Cloud

Stop asking the CIO for her cloud priorities

We keep asking CIOs about the cloud, but at least half of all cloud spending isn't controlled by the CIO.

Image: iStock/maxsattana

Lies, damned lies, and cloud statistics. While it's abundantly clear that the cloud is a big deal, there's lots of misinformation about who is winning. The problem, it turns out, is that we keep asking the wrong people.

Years ago Billy Marshall declared, "The CIO is the last to know." Nowhere is this more true than with cloud computing spend, which starts with developers and often ends with the lines of business they serve.

Hence, as exciting as it may be to trumpet which vendor this or that CIO prefers, as a recent J.P. Morgan Research CIO survey does, the best source of information is dollars. Namely, how many dollars the different cloud companies are bringing in.

Who is driving this cloud car?

This thought struck me when I read this tweet by 451 Research analyst Donnie Berkholz:

donnieberkholzcloudtweet.jpg
Image: Twitter/Donnie Berkholz

I've cautioned against reducing the CIO to the dustbin of history, given that IT and lines of business increasingly partner to get things done. But it's still absolutely true that the cloud is largely a way to get stuff done without having to involve the CIO.

SEE: Public cloud crushing private cloud in growth and revenue (TechRepublic)

There are a number of great reasons to use a public cloud provider like Amazon Web Services or Microsoft Azure, but the biggest one is arguably convenience. Developers must move fast to support businesses that must move even faster. There's no time to wait on hardware provisioning or other forms of permission.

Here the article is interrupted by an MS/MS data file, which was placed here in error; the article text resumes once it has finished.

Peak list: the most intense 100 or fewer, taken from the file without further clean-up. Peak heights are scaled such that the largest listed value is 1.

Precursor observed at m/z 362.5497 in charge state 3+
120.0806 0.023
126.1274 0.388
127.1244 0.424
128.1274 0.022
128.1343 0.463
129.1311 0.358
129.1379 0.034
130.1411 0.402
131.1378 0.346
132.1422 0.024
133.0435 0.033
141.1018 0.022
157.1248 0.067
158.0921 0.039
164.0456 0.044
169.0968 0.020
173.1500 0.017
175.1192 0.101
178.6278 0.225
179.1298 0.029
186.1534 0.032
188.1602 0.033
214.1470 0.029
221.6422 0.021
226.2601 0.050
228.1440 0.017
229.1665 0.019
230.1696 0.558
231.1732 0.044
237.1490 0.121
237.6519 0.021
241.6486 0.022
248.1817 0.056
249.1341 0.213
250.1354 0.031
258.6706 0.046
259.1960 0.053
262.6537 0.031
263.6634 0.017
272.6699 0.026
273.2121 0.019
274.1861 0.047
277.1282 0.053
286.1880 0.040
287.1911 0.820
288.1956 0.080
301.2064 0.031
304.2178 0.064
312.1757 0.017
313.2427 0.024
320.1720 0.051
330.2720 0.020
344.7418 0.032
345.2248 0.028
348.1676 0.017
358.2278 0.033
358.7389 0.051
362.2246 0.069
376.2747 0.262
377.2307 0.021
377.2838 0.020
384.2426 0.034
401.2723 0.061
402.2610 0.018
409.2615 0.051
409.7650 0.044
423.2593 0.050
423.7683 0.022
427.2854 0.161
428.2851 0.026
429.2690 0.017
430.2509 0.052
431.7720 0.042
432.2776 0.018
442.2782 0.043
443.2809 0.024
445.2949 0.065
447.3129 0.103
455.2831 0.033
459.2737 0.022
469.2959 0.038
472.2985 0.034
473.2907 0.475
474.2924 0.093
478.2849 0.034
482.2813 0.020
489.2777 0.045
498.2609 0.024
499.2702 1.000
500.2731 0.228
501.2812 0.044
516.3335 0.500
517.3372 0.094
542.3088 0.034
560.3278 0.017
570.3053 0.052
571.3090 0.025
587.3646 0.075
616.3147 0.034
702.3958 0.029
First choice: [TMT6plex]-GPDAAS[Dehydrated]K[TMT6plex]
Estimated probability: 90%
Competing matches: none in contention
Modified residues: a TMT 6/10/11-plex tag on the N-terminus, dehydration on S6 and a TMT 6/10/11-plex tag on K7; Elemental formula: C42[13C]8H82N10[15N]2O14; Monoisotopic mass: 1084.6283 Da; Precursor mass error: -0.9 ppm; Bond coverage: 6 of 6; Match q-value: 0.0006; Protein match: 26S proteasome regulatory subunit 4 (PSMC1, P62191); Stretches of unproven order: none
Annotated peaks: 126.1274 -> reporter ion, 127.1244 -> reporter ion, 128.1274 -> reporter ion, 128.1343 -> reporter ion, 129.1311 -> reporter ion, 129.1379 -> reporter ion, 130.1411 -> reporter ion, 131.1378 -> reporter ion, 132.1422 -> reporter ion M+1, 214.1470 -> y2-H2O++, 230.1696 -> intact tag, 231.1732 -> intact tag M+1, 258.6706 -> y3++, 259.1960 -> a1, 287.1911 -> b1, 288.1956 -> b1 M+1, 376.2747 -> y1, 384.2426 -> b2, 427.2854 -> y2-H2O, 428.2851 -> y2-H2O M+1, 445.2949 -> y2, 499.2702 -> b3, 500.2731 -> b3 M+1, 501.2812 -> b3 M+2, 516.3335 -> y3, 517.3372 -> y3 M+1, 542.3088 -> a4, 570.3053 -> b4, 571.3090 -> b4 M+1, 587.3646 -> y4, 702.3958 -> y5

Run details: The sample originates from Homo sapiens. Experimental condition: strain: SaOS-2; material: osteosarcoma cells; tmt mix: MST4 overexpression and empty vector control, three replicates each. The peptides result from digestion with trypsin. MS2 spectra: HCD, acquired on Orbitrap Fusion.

CIOs have tried to catch up by investing $7 billion into private cloud initiatives last year, as Wikibon estimates. Here's a reality check, however: AWS earned more revenue last year than the entire private cloud market.

Dollars and sense

So, again, it's nice to know that CIOs are putting their trust in these mega-vendors to steer them through a cloudy future, and finally recognize AWS as belonging on that list:

megavendorsjpmorganchase.jpg
Image: J.P. Morgan Research

It's also interesting that these same CIOs expect to spend less with Oracle, HP Enterprise, and IBM as they move more aggressively into cloud computing.

SEE: CIOs keep trying to defy cloud gravity (TechRepublic)

But let's be clear: CIO budgets aren't picking winners in this cloud race; developers, and the lines of business they report into, are. Or, at worst, the LOB is responsible for half the ultimate cloud equation, if we follow Berkholz's survey.

Public cloud is already bigger than the private cloud, and growing much faster. The CIOs keep trying to prop up their legacy infrastructure by calling it private or hybrid cloud. But the CIOs risk irrelevance if they continue to ignore the developer tea leaves, which keep screaming "AWS!" and "Microsoft Azure!"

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    About Matt Asay

    Matt Asay is a veteran technology columnist who has written for CNET, ReadWrite, and other tech media. Asay has also held a variety of executive roles with leading mobile and big data software companies.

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